Facts-don’t-matter headline writers take note: According to new research, fact-checking may be an effective medicine against misinformation. However, it doesn’t seem likely to move people at the ballot box.
A study published today by Royal Society Open Science concentrated specifically on statements — both factual and inaccurate — made by Donald Trump during the Republican primary campaign.
The study’s most helpful contribution to the discussion over the role of facts in political discourse is to create a distinction between the effect of corrective information on people’s beliefs versus its effect on their voting choices.
The basic conclusion of the study is that fact-checking changes people’s minds but not their votes.
The authors presented 2,023 participants on Amazon’s Mechanical Turk with four inaccurate statements and four factual statements (see full list here). Misinformation items included Trump’s claim that unemployment was as high as 42 percent and that vaccines cause autism.
These claims were presented two ways: unattributed or clearly indicating that they were uttered by Trump. Participants were asked to rate whether they believed each of them on a scale of zero to 10.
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Each falsehood was then corrected (or confirmed) with reference to a nonpartisan source like the Bureau of Labor Statistics. Participants were then asked to rate their belief in that claim again, either immediately or a week later.
The results are clear: Regardless of partisan preference, belief in Trump falsehoods fell after these were corrected (see dotted lines below).
The belief score fell significantly for Trump-supporting Republicans, Republicans favoring other candidates and Democrats. A fact-checked Trump falsehood lost a large portion of its adherents.
“It was very encouraging to see the degree of movement, at least in the immediate sense,” said Briony Swire-Thompson, the paper’s lead author and a PhD Candidate at the MIT Department of Political Science.
There’s more good news for fact-lovers in the research. Generally speaking, misinformation items were from the start less believed than factual claims. Moreover, the research found no evidence of a “backfire effect,” i.e. an increase in inaccurate beliefs post-correction. This is coherent with other recent research.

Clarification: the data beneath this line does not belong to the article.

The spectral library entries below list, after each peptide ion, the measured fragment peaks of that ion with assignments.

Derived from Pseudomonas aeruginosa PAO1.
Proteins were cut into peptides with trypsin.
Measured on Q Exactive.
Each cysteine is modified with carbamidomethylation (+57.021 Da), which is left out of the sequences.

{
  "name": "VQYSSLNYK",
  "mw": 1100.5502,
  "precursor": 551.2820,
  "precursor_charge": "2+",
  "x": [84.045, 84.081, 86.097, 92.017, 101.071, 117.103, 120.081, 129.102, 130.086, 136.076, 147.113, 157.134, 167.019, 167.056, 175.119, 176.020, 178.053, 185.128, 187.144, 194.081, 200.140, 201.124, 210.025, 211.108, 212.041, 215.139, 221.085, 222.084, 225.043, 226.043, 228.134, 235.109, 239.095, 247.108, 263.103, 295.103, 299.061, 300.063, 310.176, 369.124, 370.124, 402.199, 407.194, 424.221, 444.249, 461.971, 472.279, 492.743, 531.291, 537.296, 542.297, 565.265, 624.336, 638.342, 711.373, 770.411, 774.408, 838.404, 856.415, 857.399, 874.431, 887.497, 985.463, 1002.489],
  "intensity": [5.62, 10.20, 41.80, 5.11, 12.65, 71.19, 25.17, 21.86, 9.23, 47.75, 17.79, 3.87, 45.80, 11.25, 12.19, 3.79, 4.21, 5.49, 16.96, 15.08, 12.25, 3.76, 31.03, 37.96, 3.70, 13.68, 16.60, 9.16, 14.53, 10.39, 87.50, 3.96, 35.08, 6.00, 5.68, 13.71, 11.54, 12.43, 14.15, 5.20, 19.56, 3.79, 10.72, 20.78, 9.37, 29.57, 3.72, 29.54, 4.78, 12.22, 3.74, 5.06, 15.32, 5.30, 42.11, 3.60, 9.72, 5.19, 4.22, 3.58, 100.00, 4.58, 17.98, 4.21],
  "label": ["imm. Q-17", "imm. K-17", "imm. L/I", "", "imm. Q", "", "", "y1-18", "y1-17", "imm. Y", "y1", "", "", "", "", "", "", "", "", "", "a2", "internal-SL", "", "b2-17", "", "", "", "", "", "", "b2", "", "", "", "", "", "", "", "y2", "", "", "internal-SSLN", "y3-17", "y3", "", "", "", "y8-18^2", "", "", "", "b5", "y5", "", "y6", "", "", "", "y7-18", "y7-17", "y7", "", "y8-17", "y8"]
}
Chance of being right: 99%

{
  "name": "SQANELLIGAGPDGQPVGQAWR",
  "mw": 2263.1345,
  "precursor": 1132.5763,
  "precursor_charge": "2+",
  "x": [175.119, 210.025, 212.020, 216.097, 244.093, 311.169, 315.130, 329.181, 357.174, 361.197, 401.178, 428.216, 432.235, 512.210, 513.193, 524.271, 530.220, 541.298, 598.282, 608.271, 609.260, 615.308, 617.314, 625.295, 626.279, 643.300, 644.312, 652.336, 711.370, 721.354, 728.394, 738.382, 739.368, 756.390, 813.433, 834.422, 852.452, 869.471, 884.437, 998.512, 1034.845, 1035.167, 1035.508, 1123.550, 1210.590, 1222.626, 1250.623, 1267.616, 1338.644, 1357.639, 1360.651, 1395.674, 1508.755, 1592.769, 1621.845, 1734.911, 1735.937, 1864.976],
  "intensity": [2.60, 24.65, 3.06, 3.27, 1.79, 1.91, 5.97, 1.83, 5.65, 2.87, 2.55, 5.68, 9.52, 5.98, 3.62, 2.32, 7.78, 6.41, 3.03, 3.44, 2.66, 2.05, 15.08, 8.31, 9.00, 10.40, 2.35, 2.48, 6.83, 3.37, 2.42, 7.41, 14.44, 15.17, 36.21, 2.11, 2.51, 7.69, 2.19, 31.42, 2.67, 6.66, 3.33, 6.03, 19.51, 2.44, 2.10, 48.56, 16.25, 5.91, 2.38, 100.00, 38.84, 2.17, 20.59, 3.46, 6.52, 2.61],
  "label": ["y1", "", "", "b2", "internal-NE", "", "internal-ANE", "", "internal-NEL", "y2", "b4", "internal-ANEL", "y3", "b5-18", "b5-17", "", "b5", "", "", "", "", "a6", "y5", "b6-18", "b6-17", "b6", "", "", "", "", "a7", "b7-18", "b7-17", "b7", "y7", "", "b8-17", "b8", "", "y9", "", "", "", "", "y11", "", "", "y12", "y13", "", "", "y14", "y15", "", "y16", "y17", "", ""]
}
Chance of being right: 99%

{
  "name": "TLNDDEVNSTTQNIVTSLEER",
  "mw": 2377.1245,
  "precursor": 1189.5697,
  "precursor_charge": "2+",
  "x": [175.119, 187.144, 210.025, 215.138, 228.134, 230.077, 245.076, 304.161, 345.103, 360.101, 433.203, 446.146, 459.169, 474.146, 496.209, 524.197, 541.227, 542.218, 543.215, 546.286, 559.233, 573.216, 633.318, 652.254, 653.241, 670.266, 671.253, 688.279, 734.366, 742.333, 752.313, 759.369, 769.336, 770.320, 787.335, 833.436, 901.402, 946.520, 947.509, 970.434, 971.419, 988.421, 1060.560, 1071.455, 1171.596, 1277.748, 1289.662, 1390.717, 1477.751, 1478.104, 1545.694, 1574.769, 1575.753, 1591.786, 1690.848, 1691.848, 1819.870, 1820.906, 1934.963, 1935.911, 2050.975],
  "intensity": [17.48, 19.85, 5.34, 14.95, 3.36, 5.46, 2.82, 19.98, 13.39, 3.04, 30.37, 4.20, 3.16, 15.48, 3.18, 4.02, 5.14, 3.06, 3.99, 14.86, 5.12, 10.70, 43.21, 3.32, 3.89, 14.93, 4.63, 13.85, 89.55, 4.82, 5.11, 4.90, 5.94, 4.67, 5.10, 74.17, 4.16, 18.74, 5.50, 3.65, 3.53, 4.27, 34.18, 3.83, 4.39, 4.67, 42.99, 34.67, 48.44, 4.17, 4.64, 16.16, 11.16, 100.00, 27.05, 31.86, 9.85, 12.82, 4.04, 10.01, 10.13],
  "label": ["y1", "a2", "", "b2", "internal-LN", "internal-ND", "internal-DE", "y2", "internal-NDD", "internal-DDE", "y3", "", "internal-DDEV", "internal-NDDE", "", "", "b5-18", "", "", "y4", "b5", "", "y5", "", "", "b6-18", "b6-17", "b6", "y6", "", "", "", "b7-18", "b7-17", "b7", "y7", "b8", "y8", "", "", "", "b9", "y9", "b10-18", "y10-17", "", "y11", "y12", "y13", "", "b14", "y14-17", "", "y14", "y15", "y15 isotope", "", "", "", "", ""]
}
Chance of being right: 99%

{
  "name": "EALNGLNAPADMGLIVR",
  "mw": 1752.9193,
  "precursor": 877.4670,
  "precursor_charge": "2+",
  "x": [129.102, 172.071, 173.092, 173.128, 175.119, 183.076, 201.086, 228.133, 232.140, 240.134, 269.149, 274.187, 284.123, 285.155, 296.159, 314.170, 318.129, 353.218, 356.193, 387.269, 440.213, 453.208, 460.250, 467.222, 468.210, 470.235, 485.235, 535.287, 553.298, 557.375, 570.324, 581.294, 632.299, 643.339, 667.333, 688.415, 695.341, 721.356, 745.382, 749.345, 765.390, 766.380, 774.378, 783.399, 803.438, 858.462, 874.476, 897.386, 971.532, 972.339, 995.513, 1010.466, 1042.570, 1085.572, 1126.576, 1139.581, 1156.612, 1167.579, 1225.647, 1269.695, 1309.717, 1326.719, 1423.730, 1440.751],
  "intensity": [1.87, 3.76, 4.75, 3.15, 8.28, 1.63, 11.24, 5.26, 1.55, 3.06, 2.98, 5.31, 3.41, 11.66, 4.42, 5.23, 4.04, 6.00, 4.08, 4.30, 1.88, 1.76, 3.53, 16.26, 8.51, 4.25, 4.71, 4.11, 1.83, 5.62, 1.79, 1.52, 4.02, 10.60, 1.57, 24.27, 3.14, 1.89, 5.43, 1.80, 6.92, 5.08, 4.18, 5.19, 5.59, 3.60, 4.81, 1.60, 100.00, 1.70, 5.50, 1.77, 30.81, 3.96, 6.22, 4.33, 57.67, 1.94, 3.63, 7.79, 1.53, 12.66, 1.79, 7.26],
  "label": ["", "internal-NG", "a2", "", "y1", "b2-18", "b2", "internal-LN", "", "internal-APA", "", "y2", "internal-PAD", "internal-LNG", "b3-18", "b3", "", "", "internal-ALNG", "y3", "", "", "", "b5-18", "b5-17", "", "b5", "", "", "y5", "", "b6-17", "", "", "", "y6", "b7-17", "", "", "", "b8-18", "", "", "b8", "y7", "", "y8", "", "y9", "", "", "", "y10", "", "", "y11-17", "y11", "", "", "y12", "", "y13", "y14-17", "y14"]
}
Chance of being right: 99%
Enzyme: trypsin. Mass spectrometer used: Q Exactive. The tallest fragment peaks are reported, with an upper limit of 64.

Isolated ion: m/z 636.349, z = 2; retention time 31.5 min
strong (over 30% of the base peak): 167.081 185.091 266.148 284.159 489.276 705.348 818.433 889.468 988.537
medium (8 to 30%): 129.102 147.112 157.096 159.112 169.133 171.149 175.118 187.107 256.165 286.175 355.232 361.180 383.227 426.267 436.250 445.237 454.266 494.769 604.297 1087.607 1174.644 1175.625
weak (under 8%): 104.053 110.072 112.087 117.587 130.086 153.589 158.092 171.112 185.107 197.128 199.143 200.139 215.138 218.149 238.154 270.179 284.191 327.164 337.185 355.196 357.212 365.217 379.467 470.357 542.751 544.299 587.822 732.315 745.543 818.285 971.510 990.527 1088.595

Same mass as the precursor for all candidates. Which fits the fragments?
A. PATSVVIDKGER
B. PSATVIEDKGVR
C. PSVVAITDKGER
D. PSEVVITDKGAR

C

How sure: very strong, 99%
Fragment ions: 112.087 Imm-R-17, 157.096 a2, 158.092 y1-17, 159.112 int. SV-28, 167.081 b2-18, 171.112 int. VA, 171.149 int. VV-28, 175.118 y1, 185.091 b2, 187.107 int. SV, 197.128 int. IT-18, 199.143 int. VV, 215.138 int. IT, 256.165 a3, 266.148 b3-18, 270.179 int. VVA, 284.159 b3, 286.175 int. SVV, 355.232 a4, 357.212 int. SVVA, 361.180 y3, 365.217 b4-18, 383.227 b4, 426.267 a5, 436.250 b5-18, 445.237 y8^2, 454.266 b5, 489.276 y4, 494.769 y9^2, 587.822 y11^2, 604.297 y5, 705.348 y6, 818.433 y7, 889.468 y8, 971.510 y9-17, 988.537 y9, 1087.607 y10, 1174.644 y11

The rub, of course, is that Trump supporters were just as likely to vote for their candidate after being exposed to his inaccuracies. The paper found that voting preferences didn’t vary among Republicans who didn’t support Trump, either. Only Democrats said they were even less likely to vote Trump.
Another interesting finding is worth quoting in full.
If the original information came from Donald Trump, after an explanation participants were less able to accurately label what was fact or fiction in comparison to the unattributed condition, regardless of their support for Trump.
This Trump-induced uncertainty among participants over the factual nature of claims, regardless of whether they are correct or not, resonates with one of the few truly thoughtful pieces about the so-called “post-truth” phenomenon. Written by Jeet Heer of The New Republic, it suggested that Trump’s communication style was an attack on logic as much as on facts. Trump’s end goal, according to Heer, is to create a confusion in which his words at that moment are the only “facts” that matter.
Swire-Thompson and her colleagues also conducted a second experiment that examined whether varying the type of source correcting a falsehood had an influence on the change in beliefs. This was to evaluate whether, for instance, a Republican correction of Trump misinformation would have a greater effect than a Democratic one.
A limited effect was detected here: “Partisanship and Trump support were far better predictors of the extent of belief updating than the explanation source.”
The study joins a growing recent literature on fact-checking. It indicates that fact-checking can change people’s beliefs, with the caveat that partisanship has an adverse effect of the strength of this change. It is novel in shedding some light on how fact-checking affects voting intentions.
There’s plenty more that can be studied in this field, Swire-Thompson said. A similar study could be conducted on a polarizing liberal figure, for instance.
The determinants of voting intentions can also be probed further, Swire-Thompson said. It could be possible that voting intentions change if the relative share of misinformation and factual claims presented to participants was modified (this study exposed participants to an equal number of facts and falsehoods).
The search for factors that really do drive people to support or abandon a candidate is not likely to be simple, Swire Thompson said.
“I think it will be an uphill battle to determine what does change people’s voting intentions,” she said.